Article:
The Homunculi and chimera characters get a lot of attention this season, as Pride steps into the spotlight and multiple chimera characters are introduced to the main cast. While Pride in particular is very active this season and the character I enjoyed the most as a “newcomer,” Envy and Wrath have great moments with the main cast and a lot of character moments that have been building up throughout the series come to a head, especially with Mustang who arguably has the biggest grudge to settle with the both of them. The new chimera characters are also a welcome addition to the show as Edward and Alphonse secure more allies as they are forced to spend some time separated during this half of the series. The show really begins to settle into feeling like an epic when the multiple characters begin making their moves in different factions, with the brothers working alongside Lan Fan, Fu and the chimera, Scar and the Ishvalans making their own preparations, General Armstrong and her soldiers and of course, Mustang and his team. Even characters that haven’t been seen for many episodes return to play apart, and it gives the series a feeling of all things being in their appropriate place.
This release of Fullmetal Alchemist Brotherhood contains four OVAs. The episodes are fine, although I personally found the one focusing on Izumi’s training in the North and the one with a young Mustang and Hughes and their experience in the military and fighting in the Ishvalan war were the better of the bunch. I recommend watching them as an interlude during part one and two of this new release of Fullmetal Alchemist Brotherhood, because watching them after the series’ perfect finale felt recessive in some respects. The episode commentaries are also on each disc, a particularly interesting one includes the original voice of Alphonse from the 2003 series discussing a little bit of his experience on the original series as Alphonse and then in Brotherhood playing a new role. However, without a doubt the best extra featured on this release is the compilation of outtakes performed by the English voice cast, which is excellent and hilarious, and I wish more voice acting extras like it were released every day. I was especially partial to the Jeremiah was a bullfrog reference and an absolutely fantastic outtake from the last episode of the series.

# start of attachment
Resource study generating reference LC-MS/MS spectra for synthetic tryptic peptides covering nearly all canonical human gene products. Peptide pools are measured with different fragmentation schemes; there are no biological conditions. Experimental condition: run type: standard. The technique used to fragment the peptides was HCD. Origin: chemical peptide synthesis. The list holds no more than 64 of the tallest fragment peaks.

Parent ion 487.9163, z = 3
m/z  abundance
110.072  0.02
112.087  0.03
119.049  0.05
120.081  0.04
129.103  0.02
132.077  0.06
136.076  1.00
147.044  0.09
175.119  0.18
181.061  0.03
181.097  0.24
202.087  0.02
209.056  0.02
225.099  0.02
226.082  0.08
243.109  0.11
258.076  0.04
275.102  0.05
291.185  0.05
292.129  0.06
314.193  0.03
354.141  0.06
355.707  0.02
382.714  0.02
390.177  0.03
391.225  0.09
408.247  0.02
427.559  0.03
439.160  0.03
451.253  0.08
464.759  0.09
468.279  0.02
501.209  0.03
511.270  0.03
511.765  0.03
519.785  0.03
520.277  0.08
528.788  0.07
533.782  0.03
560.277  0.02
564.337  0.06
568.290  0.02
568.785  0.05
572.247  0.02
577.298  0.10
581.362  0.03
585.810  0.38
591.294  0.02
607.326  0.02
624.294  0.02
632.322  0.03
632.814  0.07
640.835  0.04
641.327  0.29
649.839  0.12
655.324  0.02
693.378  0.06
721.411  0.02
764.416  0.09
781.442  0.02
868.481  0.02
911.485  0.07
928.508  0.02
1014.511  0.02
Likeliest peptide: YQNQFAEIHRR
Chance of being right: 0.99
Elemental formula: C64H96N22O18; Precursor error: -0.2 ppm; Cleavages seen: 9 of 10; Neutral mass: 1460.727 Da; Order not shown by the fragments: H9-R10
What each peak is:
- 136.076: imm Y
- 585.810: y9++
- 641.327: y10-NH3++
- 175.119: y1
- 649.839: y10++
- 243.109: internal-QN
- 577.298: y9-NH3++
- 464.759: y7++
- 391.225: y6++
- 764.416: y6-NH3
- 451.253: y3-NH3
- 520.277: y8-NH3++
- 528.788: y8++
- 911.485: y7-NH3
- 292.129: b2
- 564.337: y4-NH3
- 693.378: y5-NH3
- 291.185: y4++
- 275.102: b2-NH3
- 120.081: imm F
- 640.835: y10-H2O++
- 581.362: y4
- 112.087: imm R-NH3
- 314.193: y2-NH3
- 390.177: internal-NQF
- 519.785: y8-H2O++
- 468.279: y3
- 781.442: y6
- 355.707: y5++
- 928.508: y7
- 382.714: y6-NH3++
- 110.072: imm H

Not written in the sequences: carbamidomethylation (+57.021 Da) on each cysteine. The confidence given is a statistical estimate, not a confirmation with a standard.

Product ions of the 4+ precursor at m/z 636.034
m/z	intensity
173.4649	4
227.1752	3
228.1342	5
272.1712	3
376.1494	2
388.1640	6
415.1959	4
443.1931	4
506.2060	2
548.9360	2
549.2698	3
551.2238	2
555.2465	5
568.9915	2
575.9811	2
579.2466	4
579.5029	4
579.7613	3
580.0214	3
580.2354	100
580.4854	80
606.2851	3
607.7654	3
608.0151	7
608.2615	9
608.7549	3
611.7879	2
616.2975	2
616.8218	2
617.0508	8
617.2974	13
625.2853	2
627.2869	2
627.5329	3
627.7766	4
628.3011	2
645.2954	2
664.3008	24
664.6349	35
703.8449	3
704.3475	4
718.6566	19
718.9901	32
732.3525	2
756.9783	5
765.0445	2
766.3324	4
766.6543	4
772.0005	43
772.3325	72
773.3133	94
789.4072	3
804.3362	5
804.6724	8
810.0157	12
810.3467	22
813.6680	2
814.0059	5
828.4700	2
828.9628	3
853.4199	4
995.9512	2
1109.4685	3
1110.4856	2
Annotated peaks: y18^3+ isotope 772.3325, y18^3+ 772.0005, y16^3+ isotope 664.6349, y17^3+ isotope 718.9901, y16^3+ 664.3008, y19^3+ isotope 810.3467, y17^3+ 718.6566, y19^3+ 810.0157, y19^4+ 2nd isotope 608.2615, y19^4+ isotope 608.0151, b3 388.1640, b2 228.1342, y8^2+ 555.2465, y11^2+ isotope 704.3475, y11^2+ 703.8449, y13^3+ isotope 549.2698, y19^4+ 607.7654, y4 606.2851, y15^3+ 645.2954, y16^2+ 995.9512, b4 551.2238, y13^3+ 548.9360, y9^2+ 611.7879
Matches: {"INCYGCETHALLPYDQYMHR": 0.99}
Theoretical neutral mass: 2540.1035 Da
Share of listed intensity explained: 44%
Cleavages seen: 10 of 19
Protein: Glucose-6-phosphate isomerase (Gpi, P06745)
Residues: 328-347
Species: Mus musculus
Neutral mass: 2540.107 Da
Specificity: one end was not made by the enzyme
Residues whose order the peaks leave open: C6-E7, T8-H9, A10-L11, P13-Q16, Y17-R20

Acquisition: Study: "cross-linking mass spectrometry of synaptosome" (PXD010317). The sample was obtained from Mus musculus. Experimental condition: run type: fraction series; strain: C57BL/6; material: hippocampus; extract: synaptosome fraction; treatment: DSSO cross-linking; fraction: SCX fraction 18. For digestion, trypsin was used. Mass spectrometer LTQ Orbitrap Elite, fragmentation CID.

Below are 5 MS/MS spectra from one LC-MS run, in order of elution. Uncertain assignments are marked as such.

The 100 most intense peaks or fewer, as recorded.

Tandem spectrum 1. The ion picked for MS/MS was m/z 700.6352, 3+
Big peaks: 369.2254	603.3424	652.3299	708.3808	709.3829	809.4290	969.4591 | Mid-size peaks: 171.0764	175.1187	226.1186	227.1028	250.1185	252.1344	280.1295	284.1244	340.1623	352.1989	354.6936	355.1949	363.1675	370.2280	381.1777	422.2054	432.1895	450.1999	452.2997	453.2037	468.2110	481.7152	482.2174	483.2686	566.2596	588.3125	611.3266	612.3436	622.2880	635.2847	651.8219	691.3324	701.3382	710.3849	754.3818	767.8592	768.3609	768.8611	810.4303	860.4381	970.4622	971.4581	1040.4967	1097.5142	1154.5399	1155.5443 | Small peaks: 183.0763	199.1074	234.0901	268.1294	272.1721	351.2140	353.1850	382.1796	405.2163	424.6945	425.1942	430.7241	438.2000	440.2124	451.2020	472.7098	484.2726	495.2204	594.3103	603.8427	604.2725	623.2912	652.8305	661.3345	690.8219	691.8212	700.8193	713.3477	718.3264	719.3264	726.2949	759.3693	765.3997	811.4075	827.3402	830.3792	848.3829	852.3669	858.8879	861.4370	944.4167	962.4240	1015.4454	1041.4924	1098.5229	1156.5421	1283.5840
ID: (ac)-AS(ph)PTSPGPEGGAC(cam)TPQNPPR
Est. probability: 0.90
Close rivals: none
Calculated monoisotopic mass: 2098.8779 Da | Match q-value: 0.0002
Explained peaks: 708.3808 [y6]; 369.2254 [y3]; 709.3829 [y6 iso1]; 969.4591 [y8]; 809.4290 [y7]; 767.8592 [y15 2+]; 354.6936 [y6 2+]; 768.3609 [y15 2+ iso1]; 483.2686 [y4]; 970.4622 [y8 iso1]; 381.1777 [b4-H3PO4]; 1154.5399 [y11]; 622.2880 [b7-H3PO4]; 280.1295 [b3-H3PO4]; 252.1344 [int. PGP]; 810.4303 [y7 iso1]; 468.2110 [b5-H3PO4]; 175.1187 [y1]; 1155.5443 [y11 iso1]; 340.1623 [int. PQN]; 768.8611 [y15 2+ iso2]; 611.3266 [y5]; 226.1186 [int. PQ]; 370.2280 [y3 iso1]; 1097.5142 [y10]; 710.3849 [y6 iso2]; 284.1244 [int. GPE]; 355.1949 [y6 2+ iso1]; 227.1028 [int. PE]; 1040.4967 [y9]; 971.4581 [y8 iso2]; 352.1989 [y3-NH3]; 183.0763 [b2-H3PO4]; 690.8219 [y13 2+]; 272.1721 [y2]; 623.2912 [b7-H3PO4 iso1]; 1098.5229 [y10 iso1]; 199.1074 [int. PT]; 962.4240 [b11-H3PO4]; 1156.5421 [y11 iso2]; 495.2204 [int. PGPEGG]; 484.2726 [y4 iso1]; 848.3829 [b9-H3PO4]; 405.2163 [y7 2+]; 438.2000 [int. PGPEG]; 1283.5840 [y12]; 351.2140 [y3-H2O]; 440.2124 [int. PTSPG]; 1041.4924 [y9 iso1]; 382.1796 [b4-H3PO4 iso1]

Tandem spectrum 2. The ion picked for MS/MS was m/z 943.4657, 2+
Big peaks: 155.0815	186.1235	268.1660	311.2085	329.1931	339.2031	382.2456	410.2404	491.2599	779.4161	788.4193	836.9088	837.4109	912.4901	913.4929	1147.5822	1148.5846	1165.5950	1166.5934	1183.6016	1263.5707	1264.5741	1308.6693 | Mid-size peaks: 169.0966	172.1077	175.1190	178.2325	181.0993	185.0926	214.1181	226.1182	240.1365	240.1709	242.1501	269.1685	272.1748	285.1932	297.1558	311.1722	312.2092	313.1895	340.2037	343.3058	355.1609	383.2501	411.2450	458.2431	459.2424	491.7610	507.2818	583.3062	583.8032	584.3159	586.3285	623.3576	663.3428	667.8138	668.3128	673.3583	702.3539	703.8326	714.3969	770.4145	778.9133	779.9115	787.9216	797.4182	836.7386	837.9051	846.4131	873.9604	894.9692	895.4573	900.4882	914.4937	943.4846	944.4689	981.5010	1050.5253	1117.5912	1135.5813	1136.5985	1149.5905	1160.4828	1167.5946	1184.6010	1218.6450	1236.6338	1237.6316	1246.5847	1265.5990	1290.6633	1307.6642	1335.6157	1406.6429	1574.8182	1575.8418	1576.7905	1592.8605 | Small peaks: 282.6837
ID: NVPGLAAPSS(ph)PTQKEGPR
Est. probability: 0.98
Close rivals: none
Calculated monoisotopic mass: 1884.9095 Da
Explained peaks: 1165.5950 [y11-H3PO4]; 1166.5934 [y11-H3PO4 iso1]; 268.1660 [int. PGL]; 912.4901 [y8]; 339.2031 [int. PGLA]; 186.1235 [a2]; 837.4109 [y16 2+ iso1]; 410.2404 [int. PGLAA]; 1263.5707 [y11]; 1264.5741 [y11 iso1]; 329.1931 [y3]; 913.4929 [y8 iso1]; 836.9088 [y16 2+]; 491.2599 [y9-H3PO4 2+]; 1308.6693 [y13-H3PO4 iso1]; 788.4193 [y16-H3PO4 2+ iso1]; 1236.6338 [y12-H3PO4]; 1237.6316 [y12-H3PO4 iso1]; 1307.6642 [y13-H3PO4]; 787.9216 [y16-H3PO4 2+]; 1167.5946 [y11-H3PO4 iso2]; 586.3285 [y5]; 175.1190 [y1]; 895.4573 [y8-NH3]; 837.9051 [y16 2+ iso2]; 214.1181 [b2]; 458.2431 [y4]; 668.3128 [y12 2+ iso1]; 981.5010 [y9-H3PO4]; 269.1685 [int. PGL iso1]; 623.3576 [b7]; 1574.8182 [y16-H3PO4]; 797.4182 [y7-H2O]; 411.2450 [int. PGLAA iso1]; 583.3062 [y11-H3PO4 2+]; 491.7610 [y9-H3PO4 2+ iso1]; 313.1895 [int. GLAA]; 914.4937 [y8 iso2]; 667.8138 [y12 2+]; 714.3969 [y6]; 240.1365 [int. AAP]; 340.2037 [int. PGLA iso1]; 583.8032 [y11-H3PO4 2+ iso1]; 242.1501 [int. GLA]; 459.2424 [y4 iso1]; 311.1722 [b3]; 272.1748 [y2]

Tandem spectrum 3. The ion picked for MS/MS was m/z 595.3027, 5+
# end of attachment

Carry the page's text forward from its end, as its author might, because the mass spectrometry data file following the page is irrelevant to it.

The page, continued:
This is a great series. I am constantly amazed by the sheer amount of attention and love every character in Fullmetal Alchemist Brotherhood gets. Every person has an arc and a purpose, no matter how small or large their part in the overall story is. Each one has a part to play. It’s amazing and speaks to the depths of author Hiromu Arakawa’s narrative power and her ability as a storyteller. I will never not be in awe of her abilities and the grace in which she treats each of her characters and how she sticks to the themes of sacrifice and equivalent exchange without allowing the series to become bogged down by grimdark pointlessness. She is great, the manga is great, and the show is great. The finale feels like all the best finales do, everything falls into place and there is a tangible way forward for the characters to pursue. Fullmetal Alchemist Brotherhood is required viewing for all fans of anime and storytelling and deserves several re-watches even for those familiar with series. So stop reading and start watching. It won’t disappoint.
A review copy was provided by Madman Entertainment to the author for the purpose of this review.
© Hiromu Arakawa/FA Project,MBS